The Criminal Justice Committee ultimately decided their chairs should meet with the ACF chairs to determine how to proceed. But getting to that unanimous decision was not without drama. The committee invited task force members, including the chair, Public Safety Commissioner John Morris, and other commissioners, to discuss their report. The invitation was declined, the committee’s analyst, Curtis Bentley, told legislators, “but if you have questions they’d be happy to answer them.”
This has become the routine answer to requests for executive branch staff to attend legislative meetings. In statements released by governor’s office, LePage has said he’s tired of having some of the top people in his administration spend hours at legislative meetings instead of doing their jobs. (See MPBN story.) Of the 10 task force members, eight work for state agencies, while two represented large and small landowners.
Adding fuel to the fire, Bentley said he also was told the committee’s invitation was declined, “because their report speaks for itself.” That phrase did not go over well with the committee chairs, Rep. Mark Dion, D-Portland, and Sen. Stan Gerzofsky, D-Cumberland, who called it “unfortunate” and “very disturbing” that they could not speak to task force members.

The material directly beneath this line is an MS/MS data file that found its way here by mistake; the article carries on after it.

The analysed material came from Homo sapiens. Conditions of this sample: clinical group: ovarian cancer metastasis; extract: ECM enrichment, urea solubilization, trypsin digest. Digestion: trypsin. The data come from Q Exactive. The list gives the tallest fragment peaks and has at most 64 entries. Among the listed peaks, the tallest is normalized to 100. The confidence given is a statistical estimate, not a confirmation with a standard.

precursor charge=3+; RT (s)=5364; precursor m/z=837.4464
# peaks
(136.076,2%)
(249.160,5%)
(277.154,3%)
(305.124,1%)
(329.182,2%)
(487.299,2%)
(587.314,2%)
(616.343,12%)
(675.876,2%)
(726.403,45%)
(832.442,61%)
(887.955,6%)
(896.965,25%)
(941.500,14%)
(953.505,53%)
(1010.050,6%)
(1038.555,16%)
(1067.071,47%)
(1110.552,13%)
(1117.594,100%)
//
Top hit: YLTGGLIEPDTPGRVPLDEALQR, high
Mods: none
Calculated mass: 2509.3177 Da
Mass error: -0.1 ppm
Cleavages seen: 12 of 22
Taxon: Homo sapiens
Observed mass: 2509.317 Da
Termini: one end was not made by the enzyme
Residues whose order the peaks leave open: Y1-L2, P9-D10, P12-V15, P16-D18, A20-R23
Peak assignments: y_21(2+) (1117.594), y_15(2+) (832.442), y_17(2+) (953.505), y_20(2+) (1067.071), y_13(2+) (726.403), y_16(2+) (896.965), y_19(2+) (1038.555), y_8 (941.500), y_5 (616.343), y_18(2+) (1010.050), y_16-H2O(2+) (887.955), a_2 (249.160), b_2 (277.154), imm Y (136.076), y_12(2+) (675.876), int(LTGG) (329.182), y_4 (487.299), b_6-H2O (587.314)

After more unproductive discussion about possible funding sources, Dion’s frustration spilled over. Bentley was sitting in the chair usually reserved for those present to answer questions when Dion said, “Curtis is in the wrong chair. Really, that chair should be empty, so I could talk to the appropriate party.”
So Bentley got up and headed back to his desk, but when laughter broke out in the crowded committee room, he stopped and asked, “You were serious?”
“Oh, I’m dead serious,” Dion answered. “To have effective legislation, we need all branches of government. Therefore, I’ll talk to the empty chair.”
For the rest of the session, questions — most about funding — were referred to the “empty chair.”